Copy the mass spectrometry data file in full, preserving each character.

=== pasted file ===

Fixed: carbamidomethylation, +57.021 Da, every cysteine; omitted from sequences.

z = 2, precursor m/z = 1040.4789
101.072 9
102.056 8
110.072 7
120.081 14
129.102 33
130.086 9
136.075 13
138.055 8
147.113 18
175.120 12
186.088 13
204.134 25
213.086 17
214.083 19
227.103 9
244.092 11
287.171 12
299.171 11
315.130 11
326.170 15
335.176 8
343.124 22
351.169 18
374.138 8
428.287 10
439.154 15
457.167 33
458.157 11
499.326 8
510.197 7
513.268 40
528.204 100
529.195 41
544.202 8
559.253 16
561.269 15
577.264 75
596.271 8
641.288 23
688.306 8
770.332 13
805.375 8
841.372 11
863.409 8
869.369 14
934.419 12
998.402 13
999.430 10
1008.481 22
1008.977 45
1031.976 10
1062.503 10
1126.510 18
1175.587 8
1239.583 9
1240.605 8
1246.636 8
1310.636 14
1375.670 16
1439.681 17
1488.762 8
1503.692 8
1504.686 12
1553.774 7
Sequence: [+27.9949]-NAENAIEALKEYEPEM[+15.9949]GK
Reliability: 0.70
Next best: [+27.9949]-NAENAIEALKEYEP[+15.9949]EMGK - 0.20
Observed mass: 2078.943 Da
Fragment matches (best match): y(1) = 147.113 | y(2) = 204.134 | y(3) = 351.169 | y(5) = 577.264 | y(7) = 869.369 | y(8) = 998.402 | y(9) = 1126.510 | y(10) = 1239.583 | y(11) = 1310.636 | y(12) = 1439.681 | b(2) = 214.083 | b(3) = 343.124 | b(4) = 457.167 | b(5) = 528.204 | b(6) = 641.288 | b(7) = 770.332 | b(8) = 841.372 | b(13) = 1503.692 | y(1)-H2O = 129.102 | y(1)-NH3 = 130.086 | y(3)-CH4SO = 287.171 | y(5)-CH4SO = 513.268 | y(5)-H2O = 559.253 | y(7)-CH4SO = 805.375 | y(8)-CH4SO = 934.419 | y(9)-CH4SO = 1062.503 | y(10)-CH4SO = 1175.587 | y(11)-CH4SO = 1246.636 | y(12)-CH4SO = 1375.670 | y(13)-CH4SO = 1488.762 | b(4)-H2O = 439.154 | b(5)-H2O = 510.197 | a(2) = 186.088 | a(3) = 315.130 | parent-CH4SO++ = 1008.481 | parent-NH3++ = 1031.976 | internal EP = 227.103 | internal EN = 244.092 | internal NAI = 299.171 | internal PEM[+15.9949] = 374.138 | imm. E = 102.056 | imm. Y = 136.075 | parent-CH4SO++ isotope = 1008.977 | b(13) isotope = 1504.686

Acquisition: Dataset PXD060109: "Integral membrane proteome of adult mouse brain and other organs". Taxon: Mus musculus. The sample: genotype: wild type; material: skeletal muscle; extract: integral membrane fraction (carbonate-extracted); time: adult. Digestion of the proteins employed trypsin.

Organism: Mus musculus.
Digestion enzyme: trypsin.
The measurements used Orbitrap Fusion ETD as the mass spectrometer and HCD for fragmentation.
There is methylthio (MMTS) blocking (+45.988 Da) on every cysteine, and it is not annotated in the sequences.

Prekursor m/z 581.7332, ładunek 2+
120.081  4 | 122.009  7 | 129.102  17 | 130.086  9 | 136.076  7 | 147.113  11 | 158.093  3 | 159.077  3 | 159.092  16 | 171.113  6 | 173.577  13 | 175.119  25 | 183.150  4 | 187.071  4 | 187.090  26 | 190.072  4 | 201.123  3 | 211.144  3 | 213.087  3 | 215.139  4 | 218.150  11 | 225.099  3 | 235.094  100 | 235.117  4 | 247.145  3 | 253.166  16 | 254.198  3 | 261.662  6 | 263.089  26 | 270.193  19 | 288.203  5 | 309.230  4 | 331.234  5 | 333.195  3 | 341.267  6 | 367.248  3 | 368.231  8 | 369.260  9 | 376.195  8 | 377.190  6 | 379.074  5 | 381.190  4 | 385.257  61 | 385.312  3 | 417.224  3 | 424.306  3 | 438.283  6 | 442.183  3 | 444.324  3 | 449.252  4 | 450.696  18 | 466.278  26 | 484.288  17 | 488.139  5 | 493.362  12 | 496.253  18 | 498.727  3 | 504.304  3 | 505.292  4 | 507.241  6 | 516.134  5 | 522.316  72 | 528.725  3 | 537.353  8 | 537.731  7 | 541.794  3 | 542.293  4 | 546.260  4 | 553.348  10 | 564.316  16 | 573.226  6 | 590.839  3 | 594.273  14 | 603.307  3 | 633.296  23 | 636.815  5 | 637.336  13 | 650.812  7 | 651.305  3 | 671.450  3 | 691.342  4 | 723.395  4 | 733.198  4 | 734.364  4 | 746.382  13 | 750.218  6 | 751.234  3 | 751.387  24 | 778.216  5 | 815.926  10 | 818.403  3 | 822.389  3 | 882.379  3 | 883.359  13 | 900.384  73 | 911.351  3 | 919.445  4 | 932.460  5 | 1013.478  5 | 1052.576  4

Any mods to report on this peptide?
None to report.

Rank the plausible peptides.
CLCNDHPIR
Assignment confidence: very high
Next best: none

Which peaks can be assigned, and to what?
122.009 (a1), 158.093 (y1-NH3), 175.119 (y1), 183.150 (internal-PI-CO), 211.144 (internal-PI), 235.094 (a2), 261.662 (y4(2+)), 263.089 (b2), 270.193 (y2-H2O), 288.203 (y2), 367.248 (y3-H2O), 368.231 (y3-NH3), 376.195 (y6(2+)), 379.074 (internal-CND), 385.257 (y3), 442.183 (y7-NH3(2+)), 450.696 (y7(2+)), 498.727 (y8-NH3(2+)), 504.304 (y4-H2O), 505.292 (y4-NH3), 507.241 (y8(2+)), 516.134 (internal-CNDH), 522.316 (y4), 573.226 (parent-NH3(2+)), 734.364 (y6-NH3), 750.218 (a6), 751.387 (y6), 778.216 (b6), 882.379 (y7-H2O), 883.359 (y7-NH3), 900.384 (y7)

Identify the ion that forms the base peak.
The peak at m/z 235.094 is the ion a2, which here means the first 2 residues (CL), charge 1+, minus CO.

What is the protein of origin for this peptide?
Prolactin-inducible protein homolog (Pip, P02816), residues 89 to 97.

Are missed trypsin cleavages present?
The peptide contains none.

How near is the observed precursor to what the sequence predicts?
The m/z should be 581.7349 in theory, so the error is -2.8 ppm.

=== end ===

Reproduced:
Fixed: carbamidomethylation, +57.021 Da, every cysteine; omitted from sequences.

z = 2, precursor m/z = 1040.4789
101.072 9
102.056 8
110.072 7
120.081 14
129.102 33
130.086 9
136.075 13
138.055 8
147.113 18
175.120 12
186.088 13
204.134 25
213.086 17
214.083 19
227.103 9
244.092 11
287.171 12
299.171 11
315.130 11
326.170 15
335.176 8
343.124 22
351.169 18
374.138 8
428.287 10
439.154 15
457.167 33
458.157 11
499.326 8
510.197 7
513.268 40
528.204 100
529.195 41
544.202 8
559.253 16
561.269 15
577.264 75
596.271 8
641.288 23
688.306 8
770.332 13
805.375 8
841.372 11
863.409 8
869.369 14
934.419 12
998.402 13
999.430 10
1008.481 22
1008.977 45
1031.976 10
1062.503 10
1126.510 18
1175.587 8
1239.583 9
1240.605 8
1246.636 8
1310.636 14
1375.670 16
1439.681 17
1488.762 8
1503.692 8
1504.686 12
1553.774 7
Sequence: [+27.9949]-NAENAIEALKEYEPEM[+15.9949]GK
Reliability: 0.70
Next best: [+27.9949]-NAENAIEALKEYEP[+15.9949]EMGK - 0.20
Observed mass: 2078.943 Da
Fragment matches (best match): y(1) = 147.113 | y(2) = 204.134 | y(3) = 351.169 | y(5) = 577.264 | y(7) = 869.369 | y(8) = 998.402 | y(9) = 1126.510 | y(10) = 1239.583 | y(11) = 1310.636 | y(12) = 1439.681 | b(2) = 214.083 | b(3) = 343.124 | b(4) = 457.167 | b(5) = 528.204 | b(6) = 641.288 | b(7) = 770.332 | b(8) = 841.372 | b(13) = 1503.692 | y(1)-H2O = 129.102 | y(1)-NH3 = 130.086 | y(3)-CH4SO = 287.171 | y(5)-CH4SO = 513.268 | y(5)-H2O = 559.253 | y(7)-CH4SO = 805.375 | y(8)-CH4SO = 934.419 | y(9)-CH4SO = 1062.503 | y(10)-CH4SO = 1175.587 | y(11)-CH4SO = 1246.636 | y(12)-CH4SO = 1375.670 | y(13)-CH4SO = 1488.762 | b(4)-H2O = 439.154 | b(5)-H2O = 510.197 | a(2) = 186.088 | a(3) = 315.130 | parent-CH4SO++ = 1008.481 | parent-NH3++ = 1031.976 | internal EP = 227.103 | internal EN = 244.092 | internal NAI = 299.171 | internal PEM[+15.9949] = 374.138 | imm. E = 102.056 | imm. Y = 136.075 | parent-CH4SO++ isotope = 1008.977 | b(13) isotope = 1504.686

Acquisition: Dataset PXD060109: "Integral membrane proteome of adult mouse brain and other organs". Taxon: Mus musculus. The sample: genotype: wild type; material: skeletal muscle; extract: integral membrane fraction (carbonate-extracted); time: adult. Digestion of the proteins employed trypsin.

Organism: Mus musculus.
Digestion enzyme: trypsin.
The measurements used Orbitrap Fusion ETD as the mass spectrometer and HCD for fragmentation.
There is methylthio (MMTS) blocking (+45.988 Da) on every cysteine, and it is not annotated in the sequences.

Prekursor m/z 581.7332, ładunek 2+
120.081  4 | 122.009  7 | 129.102  17 | 130.086  9 | 136.076  7 | 147.113  11 | 158.093  3 | 159.077  3 | 159.092  16 | 171.113  6 | 173.577  13 | 175.119  25 | 183.150  4 | 187.071  4 | 187.090  26 | 190.072  4 | 201.123  3 | 211.144  3 | 213.087  3 | 215.139  4 | 218.150  11 | 225.099  3 | 235.094  100 | 235.117  4 | 247.145  3 | 253.166  16 | 254.198  3 | 261.662  6 | 263.089  26 | 270.193  19 | 288.203  5 | 309.230  4 | 331.234  5 | 333.195  3 | 341.267  6 | 367.248  3 | 368.231  8 | 369.260  9 | 376.195  8 | 377.190  6 | 379.074  5 | 381.190  4 | 385.257  61 | 385.312  3 | 417.224  3 | 424.306  3 | 438.283  6 | 442.183  3 | 444.324  3 | 449.252  4 | 450.696  18 | 466.278  26 | 484.288  17 | 488.139  5 | 493.362  12 | 496.253  18 | 498.727  3 | 504.304  3 | 505.292  4 | 507.241  6 | 516.134  5 | 522.316  72 | 528.725  3 | 537.353  8 | 537.731  7 | 541.794  3 | 542.293  4 | 546.260  4 | 553.348  10 | 564.316  16 | 573.226  6 | 590.839  3 | 594.273  14 | 603.307  3 | 633.296  23 | 636.815  5 | 637.336  13 | 650.812  7 | 651.305  3 | 671.450  3 | 691.342  4 | 723.395  4 | 733.198  4 | 734.364  4 | 746.382  13 | 750.218  6 | 751.234  3 | 751.387  24 | 778.216  5 | 815.926  10 | 818.403  3 | 822.389  3 | 882.379  3 | 883.359  13 | 900.384  73 | 911.351  3 | 919.445  4 | 932.460  5 | 1013.478  5 | 1052.576  4

Any mods to report on this peptide?
None to report.

Rank the plausible peptides.
CLCNDHPIR
Assignment confidence: very high
Next best: none

Which peaks can be assigned, and to what?
122.009 (a1), 158.093 (y1-NH3), 175.119 (y1), 183.150 (internal-PI-CO), 211.144 (internal-PI), 235.094 (a2), 261.662 (y4(2+)), 263.089 (b2), 270.193 (y2-H2O), 288.203 (y2), 367.248 (y3-H2O), 368.231 (y3-NH3), 376.195 (y6(2+)), 379.074 (internal-CND), 385.257 (y3), 442.183 (y7-NH3(2+)), 450.696 (y7(2+)), 498.727 (y8-NH3(2+)), 504.304 (y4-H2O), 505.292 (y4-NH3), 507.241 (y8(2+)), 516.134 (internal-CNDH), 522.316 (y4), 573.226 (parent-NH3(2+)), 734.364 (y6-NH3), 750.218 (a6), 751.387 (y6), 778.216 (b6), 882.379 (y7-H2O), 883.359 (y7-NH3), 900.384 (y7)

Identify the ion that forms the base peak.
The peak at m/z 235.094 is the ion a2, which here means the first 2 residues (CL), charge 1+, minus CO.

What is the protein of origin for this peptide?
Prolactin-inducible protein homolog (Pip, P02816), residues 89 to 97.

Are missed trypsin cleavages present?
The peptide contains none.

How near is the observed precursor to what the sequence predicts?
The m/z should be 581.7349 in theory, so the error is -2.8 ppm.